public void ProcessSample()
{
    // add your own code here
    double inputSignal = inputJack.GetValue();
    // Adjust the input signal by our volume value
    double outputSignal = inputSignal * this.volume;
    outputJack.SetValue(outputSignal)
}

public String GetTooltipText( VoltageComponent component )

Voltage will automatically generate a tooltip whenever a knob or slider is adjusted. If a knob has a range of 0 to 1.0, that exact value will be shown in the tooltip. However, if the “Display Values In Percent” flag is set for a knob or slider, then the value will be multiplied by 100 and displayed with a percent sign, so a value of 1.0 will be displayed as 100%.


In some cases, you may wish to show a different value. For example, you may wish to show a value with particular units. Or, for example, filter cutoff frequency knobs work best when they operate logarithmically instead of linearly. In these cases, you can add code to the GetTooltipText() function to return a custom tooltip for a specific control.

A typical example of a GetTooltipText() function might look like this:

public String GetTooltipText( VoltageComponent component )

{

  if ( component == null )

     return super.GetTooltipText( component, bChanging );

  // add your own code here


  If (component == frequencyKnob) // If the Frequency Knob is about to show a tooltip..

  {

     return String.format("%.1f Hz", frequencyKnob.GetValue()); // Return tooltip with unit “Hz”

  }


  return super.GetTooltipText( component );

}

public void EditComponentValue(VoltageComponent component, double newValue)

A Voltage user can choose to type in an exact value on a knob and slider instead of just moving the control. If a knob has a range of 0 to 1.0, then the user can type in a value between 0 and 1.0, and that value will be set in the knob. However, if the “Display Values In Percent” flag is set for a knob or slider, then the value types in will be divided by 100. So, for example, if the user types in 100, the value will be set to 1.0.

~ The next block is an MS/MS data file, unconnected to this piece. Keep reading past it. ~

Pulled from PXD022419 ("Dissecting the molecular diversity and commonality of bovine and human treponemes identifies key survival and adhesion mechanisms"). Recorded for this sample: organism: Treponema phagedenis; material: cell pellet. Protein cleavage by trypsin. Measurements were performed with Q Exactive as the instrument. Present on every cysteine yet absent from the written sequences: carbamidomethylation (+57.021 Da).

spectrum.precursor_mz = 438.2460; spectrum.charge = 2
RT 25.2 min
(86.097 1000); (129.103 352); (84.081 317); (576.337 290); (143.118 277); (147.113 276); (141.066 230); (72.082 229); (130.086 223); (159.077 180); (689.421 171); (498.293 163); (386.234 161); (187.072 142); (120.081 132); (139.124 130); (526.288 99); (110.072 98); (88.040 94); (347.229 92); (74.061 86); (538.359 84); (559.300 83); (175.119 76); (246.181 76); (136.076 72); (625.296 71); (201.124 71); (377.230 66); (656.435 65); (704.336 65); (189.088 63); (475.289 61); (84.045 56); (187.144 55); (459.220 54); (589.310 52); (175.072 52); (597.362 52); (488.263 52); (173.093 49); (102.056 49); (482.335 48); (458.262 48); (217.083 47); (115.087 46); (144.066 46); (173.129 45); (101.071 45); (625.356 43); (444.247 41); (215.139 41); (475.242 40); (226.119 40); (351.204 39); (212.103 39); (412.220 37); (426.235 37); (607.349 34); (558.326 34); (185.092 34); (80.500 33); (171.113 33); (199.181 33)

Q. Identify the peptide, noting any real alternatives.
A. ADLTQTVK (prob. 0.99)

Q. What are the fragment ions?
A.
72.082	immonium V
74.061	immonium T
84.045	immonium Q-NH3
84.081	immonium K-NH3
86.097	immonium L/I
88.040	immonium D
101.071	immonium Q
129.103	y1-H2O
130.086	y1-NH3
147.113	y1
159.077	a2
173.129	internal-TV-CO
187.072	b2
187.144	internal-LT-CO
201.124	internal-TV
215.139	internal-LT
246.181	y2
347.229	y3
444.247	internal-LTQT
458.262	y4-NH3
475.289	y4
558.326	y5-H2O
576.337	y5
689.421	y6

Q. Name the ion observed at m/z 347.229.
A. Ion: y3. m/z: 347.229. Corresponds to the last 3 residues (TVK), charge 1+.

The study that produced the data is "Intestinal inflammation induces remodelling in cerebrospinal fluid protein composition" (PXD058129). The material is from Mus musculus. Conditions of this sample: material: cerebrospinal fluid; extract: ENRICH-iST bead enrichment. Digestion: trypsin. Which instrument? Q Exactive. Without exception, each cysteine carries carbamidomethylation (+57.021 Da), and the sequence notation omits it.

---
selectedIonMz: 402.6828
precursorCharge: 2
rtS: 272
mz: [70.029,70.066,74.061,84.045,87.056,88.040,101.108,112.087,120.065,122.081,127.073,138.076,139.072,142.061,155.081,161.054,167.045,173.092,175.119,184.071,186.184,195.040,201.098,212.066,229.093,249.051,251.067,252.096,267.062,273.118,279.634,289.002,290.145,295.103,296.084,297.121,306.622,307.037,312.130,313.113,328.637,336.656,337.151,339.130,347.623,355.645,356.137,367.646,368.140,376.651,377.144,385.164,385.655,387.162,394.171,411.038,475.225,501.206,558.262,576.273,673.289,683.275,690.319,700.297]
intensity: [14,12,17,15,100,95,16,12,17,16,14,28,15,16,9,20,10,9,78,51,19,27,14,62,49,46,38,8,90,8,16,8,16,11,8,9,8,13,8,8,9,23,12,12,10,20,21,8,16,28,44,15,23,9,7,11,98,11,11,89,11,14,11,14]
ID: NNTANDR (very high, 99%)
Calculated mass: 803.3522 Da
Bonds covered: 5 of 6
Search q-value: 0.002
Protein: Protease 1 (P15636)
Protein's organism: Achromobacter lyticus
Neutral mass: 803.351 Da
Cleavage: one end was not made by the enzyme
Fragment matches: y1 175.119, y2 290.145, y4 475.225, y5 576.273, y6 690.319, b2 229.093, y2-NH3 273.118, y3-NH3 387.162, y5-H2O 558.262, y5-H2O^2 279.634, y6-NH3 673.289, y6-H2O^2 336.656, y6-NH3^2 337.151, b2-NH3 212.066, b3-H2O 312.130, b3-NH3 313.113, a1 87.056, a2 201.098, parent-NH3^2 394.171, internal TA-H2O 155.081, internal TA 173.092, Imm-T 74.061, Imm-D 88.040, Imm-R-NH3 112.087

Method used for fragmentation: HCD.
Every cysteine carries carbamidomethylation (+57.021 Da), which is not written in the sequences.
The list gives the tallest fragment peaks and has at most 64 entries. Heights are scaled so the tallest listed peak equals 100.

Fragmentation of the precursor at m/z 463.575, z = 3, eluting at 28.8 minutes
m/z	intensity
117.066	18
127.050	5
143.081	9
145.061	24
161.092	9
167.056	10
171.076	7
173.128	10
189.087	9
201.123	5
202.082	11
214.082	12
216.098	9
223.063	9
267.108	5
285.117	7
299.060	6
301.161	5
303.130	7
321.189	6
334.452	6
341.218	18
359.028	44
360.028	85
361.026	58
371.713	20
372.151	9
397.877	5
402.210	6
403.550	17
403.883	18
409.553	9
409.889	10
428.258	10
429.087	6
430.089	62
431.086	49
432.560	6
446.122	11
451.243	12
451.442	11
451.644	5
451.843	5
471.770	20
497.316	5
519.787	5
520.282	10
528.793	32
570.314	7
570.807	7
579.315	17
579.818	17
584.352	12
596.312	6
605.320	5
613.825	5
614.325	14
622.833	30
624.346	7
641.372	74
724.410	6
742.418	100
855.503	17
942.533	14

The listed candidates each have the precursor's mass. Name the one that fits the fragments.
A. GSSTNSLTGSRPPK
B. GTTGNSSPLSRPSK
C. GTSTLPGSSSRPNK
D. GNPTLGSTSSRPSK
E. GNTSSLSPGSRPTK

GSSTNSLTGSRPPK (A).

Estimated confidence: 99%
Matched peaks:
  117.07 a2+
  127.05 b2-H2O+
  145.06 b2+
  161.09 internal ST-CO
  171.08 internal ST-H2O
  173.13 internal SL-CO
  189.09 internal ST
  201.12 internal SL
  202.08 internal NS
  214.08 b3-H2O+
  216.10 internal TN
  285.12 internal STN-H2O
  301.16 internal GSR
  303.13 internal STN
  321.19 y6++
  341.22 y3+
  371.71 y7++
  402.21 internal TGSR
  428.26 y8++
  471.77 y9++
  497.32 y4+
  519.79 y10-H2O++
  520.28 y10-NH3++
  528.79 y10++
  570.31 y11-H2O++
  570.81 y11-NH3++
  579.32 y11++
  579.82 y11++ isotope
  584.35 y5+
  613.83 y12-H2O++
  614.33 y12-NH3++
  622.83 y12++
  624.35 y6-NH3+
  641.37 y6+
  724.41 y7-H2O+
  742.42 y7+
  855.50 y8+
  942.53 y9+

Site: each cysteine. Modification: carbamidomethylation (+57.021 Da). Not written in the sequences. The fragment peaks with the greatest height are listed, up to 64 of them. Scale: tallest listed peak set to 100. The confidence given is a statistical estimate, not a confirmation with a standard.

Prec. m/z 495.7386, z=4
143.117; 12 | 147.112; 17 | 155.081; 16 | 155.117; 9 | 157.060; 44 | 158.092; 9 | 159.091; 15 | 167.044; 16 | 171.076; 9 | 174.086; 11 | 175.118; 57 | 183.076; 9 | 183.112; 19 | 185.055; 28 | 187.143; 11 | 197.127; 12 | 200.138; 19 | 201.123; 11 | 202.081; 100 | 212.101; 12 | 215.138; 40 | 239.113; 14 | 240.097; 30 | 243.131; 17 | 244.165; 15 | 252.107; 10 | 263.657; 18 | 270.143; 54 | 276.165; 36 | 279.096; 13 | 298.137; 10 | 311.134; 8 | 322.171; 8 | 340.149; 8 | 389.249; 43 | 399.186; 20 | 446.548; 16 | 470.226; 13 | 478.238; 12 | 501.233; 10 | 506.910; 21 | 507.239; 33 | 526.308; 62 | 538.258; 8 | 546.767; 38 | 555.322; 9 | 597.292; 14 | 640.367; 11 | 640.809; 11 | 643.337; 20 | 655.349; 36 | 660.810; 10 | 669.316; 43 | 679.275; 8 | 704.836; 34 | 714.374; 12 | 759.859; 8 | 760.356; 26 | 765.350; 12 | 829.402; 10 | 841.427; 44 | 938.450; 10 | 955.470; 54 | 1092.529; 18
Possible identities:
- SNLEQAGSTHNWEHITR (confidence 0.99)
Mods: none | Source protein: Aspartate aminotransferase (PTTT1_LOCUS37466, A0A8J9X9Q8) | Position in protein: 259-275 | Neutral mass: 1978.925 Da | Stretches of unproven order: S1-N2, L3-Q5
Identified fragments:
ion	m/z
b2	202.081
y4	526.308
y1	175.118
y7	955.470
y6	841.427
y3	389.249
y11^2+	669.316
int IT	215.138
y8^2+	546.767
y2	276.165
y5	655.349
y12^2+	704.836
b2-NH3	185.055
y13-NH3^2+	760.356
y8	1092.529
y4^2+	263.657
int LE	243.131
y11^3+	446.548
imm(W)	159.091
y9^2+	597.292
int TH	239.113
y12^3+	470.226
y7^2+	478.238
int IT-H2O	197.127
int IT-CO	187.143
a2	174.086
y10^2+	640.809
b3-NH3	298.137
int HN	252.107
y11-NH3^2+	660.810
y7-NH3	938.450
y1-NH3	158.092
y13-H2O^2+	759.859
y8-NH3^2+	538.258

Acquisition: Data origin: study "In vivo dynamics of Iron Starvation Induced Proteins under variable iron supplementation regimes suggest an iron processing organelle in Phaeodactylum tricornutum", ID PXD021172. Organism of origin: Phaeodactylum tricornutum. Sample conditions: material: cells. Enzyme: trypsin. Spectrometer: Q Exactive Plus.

As in GetTooltipText, certain controls may display tooltip values that do not line up directly with the minimum and maximum values of the control. For example, a filter knob may have a min of 0 and a max of 1.0, but may display values from 20 to 20000, with a logarithmic response. In these cases, if a user types in a frequency that they want to set the knob to, e.g. 10000, this function can be used to map the value that is typed in to the correct linear mapping. For example, the value 10000 may map to a linear value of .20 on a knob.

In this case, your code must change the newValue variable to a correct linear mapping between the Min and Max values of the control.

public byte[] GetStateInformation()

public void SetStateInformation(byte[] stateInfo)

When saving a preset, Voltage will store the position of every knob and slider in your module, the state of all toggle buttons, and the state of all cables that are plugged into any of the module’s jacks. These values will be restored when the user loads the preset. For many modules, this means that the entire state of a module will be automatically saved and reloaded.


However, many more complex modules have have controls that affect internal values. For example, there might be buttons for transposing an octave setting up or down, or for setting a MIDI channel, or for loading a sample. In these cases, storing the knob, slider, and toggle button positions won’t be enough to restore the state of a module.